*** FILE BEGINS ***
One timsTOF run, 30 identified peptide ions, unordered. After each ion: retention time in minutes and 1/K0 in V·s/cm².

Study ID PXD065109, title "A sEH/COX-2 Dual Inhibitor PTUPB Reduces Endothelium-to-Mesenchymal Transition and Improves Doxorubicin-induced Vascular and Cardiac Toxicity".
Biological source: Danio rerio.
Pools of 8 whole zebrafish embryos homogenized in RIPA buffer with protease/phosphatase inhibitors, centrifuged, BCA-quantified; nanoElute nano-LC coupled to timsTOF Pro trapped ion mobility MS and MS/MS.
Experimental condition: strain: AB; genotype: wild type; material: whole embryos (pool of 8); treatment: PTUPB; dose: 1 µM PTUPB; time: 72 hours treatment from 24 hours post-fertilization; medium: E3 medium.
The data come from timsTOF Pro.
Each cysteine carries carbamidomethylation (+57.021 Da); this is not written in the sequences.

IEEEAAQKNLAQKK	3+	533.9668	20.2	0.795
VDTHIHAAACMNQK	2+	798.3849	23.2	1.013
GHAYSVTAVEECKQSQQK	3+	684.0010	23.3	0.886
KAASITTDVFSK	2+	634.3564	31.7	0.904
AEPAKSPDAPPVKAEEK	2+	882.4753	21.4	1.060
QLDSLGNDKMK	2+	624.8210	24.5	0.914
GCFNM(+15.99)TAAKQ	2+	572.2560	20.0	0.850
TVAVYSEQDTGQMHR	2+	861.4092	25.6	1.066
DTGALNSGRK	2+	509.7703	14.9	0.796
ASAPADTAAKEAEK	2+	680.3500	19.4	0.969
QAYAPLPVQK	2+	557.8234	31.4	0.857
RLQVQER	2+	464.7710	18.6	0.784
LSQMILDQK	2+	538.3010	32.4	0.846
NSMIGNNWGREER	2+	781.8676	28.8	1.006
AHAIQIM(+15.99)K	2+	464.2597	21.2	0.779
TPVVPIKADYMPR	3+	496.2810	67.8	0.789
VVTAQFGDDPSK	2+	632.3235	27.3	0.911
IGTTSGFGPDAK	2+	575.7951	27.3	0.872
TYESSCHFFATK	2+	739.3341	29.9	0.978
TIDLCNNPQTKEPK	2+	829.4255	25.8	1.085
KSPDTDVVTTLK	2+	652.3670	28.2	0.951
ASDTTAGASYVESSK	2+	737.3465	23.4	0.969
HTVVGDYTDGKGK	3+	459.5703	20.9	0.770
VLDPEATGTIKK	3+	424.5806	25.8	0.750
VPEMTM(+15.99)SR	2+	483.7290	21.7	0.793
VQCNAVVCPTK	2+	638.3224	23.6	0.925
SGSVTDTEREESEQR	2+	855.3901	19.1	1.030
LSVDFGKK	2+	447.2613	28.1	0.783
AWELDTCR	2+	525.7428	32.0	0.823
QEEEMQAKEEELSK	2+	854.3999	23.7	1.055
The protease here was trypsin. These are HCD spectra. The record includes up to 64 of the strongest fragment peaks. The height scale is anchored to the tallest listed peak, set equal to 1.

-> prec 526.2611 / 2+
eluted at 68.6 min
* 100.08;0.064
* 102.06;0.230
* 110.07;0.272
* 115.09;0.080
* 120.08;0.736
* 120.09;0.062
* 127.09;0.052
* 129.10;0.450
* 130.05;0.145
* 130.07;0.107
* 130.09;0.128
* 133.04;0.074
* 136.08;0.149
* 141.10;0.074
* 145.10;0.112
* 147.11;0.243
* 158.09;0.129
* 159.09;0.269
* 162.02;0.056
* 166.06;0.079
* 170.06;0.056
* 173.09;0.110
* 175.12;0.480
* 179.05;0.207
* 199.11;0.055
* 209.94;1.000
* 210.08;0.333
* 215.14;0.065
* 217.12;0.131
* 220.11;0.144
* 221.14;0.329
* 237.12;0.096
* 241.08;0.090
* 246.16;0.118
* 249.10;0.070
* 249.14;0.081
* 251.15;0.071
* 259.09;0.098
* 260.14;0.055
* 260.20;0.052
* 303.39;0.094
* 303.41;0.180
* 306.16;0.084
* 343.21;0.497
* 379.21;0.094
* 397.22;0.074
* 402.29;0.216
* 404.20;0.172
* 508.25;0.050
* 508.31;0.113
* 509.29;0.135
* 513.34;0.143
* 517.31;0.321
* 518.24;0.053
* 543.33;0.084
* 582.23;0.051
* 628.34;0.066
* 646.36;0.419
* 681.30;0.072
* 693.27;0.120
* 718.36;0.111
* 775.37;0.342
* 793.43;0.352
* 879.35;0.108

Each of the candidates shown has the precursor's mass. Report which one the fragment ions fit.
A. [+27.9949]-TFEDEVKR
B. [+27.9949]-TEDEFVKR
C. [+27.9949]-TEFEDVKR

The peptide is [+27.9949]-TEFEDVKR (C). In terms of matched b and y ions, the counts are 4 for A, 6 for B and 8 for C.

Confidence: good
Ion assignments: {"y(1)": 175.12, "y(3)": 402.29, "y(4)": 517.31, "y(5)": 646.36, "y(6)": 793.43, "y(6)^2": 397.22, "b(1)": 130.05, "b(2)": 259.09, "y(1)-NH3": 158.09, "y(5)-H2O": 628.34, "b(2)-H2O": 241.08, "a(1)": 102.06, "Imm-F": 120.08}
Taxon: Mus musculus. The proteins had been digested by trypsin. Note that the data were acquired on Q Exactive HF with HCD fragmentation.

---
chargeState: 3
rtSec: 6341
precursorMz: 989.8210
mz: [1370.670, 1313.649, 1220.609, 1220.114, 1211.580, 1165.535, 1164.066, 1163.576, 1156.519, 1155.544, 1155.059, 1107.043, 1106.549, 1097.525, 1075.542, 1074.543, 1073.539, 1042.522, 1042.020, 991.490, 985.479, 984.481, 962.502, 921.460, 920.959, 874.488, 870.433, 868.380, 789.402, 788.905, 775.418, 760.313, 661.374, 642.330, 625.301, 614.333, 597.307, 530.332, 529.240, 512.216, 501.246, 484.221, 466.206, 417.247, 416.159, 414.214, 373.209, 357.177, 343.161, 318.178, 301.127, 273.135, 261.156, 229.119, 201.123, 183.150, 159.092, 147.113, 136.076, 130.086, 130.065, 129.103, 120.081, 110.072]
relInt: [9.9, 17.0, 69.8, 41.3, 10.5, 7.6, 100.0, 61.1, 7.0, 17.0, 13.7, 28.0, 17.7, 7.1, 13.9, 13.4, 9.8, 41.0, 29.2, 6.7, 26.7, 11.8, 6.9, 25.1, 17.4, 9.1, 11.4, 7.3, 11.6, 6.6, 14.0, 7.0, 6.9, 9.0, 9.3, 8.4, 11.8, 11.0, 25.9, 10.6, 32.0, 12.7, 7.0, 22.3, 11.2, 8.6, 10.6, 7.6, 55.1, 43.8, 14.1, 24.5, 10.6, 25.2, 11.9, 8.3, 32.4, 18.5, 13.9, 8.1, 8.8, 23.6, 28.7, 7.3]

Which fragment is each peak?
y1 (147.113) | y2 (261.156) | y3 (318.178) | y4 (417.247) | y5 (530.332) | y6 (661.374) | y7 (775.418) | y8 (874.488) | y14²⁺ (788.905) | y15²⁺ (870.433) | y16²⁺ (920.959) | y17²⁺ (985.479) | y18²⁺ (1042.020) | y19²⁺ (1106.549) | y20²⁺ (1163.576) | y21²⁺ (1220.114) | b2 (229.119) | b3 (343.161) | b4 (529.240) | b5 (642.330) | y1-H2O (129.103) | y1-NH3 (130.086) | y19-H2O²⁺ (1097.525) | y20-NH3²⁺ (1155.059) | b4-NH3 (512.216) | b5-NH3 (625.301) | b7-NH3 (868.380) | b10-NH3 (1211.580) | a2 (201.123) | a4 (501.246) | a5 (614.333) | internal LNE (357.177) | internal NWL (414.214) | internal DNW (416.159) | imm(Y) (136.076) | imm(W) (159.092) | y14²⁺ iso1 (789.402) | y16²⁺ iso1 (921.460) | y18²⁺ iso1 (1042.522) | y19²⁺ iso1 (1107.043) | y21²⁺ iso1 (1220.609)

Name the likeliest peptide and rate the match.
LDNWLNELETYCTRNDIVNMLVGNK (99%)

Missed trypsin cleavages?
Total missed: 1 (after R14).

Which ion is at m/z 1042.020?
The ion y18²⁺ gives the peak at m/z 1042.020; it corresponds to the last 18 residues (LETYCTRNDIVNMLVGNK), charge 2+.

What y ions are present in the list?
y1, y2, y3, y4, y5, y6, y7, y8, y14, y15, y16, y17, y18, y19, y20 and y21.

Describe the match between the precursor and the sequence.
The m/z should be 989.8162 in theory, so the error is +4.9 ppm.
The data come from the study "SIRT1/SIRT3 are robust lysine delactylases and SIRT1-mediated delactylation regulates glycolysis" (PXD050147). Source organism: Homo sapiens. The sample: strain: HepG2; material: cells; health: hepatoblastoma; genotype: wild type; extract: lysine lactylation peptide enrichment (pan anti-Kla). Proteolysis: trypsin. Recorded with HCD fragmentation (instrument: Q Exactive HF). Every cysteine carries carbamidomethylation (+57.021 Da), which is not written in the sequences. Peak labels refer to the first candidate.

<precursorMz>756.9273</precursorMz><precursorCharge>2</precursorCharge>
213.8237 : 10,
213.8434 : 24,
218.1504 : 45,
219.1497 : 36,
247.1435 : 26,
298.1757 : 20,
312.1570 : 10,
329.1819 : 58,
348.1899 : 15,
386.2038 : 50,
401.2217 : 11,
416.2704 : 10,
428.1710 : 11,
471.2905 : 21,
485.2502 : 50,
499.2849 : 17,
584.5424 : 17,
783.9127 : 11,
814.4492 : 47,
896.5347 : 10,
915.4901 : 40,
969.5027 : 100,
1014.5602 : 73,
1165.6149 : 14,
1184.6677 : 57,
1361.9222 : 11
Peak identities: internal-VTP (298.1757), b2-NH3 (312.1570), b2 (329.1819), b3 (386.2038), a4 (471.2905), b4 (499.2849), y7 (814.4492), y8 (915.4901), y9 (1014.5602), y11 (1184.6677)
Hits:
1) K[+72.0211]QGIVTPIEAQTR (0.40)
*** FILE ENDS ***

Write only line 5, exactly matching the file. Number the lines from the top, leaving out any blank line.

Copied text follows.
Experimental condition: strain: AB; genotype: wild type; material: whole embryos (pool of 8); treatment: PTUPB; dose: 1 µM PTUPB; time: 72 hours treatment from 24 hours post-fertilization; medium: E3 medium.